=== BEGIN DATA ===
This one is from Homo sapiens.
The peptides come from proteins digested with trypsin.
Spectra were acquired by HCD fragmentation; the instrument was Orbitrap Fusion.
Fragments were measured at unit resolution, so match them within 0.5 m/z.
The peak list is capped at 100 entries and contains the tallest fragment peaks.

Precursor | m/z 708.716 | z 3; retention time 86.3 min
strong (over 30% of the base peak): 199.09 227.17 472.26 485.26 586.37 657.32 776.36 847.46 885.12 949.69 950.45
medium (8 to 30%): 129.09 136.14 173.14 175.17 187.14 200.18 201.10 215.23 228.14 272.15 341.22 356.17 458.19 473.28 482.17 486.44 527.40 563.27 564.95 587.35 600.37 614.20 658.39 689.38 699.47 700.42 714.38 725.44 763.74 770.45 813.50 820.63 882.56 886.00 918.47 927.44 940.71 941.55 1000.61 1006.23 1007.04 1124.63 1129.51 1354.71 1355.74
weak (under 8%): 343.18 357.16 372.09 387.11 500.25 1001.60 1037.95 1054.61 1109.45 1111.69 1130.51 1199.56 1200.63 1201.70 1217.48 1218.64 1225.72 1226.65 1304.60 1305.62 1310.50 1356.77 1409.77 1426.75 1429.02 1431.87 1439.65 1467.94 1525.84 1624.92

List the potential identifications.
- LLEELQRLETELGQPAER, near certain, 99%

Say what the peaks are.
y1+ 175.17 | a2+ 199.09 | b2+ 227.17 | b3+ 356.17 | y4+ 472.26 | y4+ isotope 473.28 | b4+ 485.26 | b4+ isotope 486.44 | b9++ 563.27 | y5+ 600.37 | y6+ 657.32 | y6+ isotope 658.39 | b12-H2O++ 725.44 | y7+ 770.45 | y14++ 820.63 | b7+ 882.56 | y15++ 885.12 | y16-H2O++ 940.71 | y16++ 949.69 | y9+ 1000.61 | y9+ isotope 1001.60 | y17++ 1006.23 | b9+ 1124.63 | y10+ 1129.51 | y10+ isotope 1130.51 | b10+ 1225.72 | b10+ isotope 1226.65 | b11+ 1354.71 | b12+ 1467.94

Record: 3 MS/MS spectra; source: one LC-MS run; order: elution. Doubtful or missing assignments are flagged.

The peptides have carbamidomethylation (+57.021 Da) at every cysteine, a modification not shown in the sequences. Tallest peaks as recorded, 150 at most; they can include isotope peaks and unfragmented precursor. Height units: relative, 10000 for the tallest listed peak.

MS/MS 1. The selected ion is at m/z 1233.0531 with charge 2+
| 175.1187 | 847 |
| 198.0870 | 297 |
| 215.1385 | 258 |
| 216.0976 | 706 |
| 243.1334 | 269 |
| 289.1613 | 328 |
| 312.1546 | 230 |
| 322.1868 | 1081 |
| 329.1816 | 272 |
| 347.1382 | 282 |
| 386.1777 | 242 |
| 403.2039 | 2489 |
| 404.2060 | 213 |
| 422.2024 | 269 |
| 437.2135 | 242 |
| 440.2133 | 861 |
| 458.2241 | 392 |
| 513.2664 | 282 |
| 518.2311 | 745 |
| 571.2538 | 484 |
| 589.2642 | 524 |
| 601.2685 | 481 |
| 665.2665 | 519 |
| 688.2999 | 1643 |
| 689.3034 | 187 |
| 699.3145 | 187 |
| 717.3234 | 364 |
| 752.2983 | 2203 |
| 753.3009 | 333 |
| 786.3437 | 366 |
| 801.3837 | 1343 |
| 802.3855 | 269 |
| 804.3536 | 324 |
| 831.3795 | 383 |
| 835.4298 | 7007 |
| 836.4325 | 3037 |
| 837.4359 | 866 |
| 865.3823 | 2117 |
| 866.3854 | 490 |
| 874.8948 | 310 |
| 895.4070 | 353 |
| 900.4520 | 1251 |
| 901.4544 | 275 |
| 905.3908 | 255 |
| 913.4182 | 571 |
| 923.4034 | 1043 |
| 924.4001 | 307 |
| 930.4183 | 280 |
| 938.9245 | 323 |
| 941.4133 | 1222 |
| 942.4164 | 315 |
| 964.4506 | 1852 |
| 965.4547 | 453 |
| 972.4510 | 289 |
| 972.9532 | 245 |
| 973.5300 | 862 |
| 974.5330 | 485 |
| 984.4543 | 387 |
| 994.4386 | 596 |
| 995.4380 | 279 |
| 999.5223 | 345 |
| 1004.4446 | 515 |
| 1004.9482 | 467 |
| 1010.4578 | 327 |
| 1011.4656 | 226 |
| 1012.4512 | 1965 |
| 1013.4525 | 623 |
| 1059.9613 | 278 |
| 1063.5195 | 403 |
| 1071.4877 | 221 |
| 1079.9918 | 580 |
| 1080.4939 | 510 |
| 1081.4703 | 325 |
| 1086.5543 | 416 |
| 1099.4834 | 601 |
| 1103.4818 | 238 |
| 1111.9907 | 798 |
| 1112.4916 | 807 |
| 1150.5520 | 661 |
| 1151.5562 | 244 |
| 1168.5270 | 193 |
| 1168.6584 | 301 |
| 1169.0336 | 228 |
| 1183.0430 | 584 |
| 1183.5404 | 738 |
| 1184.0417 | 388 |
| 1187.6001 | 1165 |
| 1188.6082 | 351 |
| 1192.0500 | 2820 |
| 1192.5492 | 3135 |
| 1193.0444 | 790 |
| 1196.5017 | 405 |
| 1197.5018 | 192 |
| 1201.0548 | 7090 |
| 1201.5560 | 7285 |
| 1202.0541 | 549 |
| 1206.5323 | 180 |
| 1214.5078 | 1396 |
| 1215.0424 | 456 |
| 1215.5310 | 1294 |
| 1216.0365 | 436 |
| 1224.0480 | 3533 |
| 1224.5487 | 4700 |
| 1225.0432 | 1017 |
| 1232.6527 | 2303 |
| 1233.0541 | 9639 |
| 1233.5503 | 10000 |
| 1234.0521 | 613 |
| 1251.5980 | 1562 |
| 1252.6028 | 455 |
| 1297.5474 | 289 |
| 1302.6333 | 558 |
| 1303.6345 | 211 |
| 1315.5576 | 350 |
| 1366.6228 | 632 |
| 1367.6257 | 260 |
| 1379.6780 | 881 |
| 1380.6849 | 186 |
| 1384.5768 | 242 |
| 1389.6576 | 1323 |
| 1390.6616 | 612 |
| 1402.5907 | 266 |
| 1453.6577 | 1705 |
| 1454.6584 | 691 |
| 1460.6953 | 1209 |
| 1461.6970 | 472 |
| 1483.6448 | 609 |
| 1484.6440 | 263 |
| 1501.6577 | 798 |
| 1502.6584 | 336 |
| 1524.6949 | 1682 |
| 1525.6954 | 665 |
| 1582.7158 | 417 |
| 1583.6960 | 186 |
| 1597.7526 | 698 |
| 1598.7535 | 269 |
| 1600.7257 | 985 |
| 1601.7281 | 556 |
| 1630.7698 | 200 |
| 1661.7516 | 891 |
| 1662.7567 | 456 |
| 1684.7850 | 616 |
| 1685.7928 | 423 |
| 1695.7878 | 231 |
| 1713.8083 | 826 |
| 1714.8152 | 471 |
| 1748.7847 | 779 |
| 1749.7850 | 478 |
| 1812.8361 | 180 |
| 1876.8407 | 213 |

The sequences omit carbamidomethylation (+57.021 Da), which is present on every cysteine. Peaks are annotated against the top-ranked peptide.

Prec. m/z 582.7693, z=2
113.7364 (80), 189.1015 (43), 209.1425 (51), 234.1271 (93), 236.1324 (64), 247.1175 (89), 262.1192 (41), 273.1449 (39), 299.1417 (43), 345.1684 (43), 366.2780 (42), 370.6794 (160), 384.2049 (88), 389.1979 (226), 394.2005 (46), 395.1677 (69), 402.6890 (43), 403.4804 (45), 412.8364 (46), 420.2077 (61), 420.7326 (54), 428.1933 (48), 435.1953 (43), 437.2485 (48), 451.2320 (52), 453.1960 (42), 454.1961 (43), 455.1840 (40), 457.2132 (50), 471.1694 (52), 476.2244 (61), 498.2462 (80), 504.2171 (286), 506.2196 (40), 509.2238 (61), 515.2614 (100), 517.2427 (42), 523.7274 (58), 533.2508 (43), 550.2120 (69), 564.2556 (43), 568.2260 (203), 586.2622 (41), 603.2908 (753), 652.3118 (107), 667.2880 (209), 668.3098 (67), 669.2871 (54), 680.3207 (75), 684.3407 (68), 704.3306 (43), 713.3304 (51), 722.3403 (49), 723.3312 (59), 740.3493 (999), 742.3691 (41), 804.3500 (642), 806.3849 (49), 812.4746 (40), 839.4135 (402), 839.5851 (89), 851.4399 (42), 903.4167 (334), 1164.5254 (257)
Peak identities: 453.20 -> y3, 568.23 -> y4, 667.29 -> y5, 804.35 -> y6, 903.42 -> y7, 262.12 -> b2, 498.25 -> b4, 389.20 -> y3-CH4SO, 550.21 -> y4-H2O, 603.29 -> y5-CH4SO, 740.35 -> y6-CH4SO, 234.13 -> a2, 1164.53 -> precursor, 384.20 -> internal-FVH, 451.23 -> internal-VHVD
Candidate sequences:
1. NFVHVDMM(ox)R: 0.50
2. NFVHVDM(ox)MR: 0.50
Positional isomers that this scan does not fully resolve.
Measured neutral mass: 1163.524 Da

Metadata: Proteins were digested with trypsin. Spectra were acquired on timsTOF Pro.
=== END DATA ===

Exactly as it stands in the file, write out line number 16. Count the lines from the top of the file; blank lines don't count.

MS/MS 1. The selected ion is at m/z 1233.0531 with charge 2+